High unemployment is not going away in the US — not as long as the economy grows as slowly as it did in the April-June quarter.
Weak consumer spending held growth at an annual rate of just 1.5 percent, even less than the first quarter is 2 percent rate and few expect the economy to accelerate in the second half of the year as Europe is financial woes and a US budget crisis restrain businesses and consumers.
RISKS TO ECONOMY
The growth estimate on Friday from the Commerce Department suggested that the US economy could be at risk of stalling three years after the recession ended. Economists generally say even 2 percent annual growth would add only about 90,000 jobs a month. That is too few to keep up with population growth and drive down the rate of unemployment, which is stuck at 8.2 percent.
Annual economic growth of 2.5 to 3 percent is needed to create enough jobs just to keep up with an expanding workforce. Healthier growth of 4 percent or more is needed to reduce the unemployment rate significantly.
The 1.5 percent growth rate in the second quarter was the weakest since GDP grew at a 1.3 percent rate in the July-September quarter last year and it shows the recovery is gaining no momentum.
The Commerce Department also revised its growth estimates for the past three years. Those revisions showed that the economy contracted 3.1 percent in 2009, slightly less than the 3.5 percent previously reported. Growth in 2010 was put at 2.4 percent, down from 3 percent, with growth last year at 1.8 percent instead of 1.7 percent.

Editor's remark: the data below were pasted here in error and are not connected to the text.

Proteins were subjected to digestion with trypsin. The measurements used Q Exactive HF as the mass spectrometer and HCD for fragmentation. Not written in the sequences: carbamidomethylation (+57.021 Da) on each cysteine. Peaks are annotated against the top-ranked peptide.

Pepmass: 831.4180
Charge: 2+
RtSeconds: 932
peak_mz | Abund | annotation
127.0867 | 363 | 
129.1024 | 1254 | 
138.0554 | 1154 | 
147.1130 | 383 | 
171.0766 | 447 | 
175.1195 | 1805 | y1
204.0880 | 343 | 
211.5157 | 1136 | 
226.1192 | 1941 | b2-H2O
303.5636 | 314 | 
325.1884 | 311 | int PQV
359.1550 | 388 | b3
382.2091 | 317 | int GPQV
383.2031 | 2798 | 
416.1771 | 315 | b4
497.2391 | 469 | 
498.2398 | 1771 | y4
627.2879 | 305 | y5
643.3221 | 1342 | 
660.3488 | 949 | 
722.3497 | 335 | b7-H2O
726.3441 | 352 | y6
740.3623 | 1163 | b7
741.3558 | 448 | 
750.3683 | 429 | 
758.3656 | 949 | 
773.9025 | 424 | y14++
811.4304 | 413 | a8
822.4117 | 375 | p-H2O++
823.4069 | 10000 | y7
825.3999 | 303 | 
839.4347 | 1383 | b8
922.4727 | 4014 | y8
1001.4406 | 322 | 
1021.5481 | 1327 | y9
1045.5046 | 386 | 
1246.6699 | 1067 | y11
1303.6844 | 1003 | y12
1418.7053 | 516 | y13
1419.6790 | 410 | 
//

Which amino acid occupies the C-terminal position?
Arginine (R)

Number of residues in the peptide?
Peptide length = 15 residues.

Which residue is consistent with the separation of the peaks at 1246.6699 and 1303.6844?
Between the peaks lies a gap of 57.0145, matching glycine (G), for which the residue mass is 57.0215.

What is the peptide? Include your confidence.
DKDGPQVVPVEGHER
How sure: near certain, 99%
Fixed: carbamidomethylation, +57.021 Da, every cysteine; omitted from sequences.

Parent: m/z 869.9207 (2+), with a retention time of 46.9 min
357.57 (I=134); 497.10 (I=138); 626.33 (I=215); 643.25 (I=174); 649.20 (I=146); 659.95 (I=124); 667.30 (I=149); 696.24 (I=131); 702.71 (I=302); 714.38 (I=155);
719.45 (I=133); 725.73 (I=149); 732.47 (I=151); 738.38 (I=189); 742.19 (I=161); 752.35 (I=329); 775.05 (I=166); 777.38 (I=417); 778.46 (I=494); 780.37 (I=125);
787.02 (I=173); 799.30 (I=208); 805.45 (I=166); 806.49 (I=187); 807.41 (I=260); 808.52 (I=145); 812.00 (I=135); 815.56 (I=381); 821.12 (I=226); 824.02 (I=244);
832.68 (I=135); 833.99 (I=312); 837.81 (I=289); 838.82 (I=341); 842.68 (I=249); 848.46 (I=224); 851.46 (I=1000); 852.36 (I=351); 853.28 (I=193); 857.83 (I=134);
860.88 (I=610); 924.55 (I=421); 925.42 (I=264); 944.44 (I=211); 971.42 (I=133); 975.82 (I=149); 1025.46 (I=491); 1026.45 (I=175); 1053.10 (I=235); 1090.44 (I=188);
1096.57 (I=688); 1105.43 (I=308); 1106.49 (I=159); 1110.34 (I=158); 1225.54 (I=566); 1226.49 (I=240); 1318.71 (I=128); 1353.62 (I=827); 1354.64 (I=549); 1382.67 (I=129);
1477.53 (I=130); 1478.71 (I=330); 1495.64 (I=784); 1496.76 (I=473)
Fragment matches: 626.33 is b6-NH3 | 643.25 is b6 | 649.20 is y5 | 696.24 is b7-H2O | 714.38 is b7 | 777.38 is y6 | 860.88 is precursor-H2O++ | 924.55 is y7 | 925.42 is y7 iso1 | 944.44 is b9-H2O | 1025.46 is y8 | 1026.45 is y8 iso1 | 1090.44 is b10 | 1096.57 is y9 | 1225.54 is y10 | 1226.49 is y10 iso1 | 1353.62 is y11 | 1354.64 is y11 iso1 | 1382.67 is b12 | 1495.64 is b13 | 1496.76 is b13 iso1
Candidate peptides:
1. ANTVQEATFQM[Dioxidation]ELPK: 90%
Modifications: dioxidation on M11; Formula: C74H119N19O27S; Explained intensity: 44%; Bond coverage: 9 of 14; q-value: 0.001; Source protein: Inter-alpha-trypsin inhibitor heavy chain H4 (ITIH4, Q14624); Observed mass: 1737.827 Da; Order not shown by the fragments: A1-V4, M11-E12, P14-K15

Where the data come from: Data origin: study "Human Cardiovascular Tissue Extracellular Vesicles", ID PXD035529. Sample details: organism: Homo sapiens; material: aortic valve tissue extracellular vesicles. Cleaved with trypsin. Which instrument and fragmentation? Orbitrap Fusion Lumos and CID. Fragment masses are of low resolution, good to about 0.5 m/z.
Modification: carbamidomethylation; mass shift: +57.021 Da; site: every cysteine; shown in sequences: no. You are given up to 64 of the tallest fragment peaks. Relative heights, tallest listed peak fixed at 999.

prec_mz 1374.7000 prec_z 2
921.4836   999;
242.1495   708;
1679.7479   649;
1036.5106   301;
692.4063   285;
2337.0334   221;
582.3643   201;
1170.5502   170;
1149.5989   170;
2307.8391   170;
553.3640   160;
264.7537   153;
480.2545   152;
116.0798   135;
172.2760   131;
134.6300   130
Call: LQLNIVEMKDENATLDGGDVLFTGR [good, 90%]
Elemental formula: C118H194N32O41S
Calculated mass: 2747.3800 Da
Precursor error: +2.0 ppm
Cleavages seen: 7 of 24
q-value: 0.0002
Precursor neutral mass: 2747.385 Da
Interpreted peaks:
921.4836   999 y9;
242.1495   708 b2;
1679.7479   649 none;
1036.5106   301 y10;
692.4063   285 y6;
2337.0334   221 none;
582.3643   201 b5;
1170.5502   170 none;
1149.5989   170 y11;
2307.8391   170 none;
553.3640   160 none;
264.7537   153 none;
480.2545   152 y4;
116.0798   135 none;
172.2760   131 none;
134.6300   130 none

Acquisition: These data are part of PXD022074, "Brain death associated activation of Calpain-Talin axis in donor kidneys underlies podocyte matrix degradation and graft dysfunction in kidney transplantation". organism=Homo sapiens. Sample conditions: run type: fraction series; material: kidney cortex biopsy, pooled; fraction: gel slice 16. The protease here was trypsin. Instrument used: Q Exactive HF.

“The main takeaway from today’s report, the specifics aside, is that the US economy is barely growing,” said Dan Greenhaus, chief economic strategist at BTIG LLC. “It is no wonder the unemployment rate cannot move lower.”
Sal Guatieri, senior economist at BMO Capital Markets, expects the unemployment rate to end this year — and next year — at 8.3 percent.
Guateieri said that he foresees no decline in unemployment because of how tepid he thinks economic growth will remain: 2.2 percent for all of this year and 2 percent for the next.
The lackluster economy is raising pressure on US President Barack Obama in his re-election battle with Mitt Romney, the presumptive Republican presidential nominee, but few think the US Federal Reserve, the White House or Congress can or will do anything soon that might rejuvenate the economy quickly. Many lawmakers, for example, refuse to increase federal spending in light of historically large budget deficits.
No US president since Franklin D. Roosevelt, in the depths of the Great Depression in the 1930s, has been re-elected when the rate of unemployment exceeded 8 percent. Former presidents Jimmy Carter and George H.W. Bush were both ousted when unemployment was well below 8 percent.
Polls show that management of the economy is the only issue on which those surveyed express more confidence in Romney, with his business background, than Obama.
Glenn Hubbard, economic adviser for Romney, said Friday’s report largely matched economists’ expectations.
“Those expectations themselves and the report itself were actually quite disappointing,” Hubbard said. “At that pattern, the economy simply will never return to full employment.”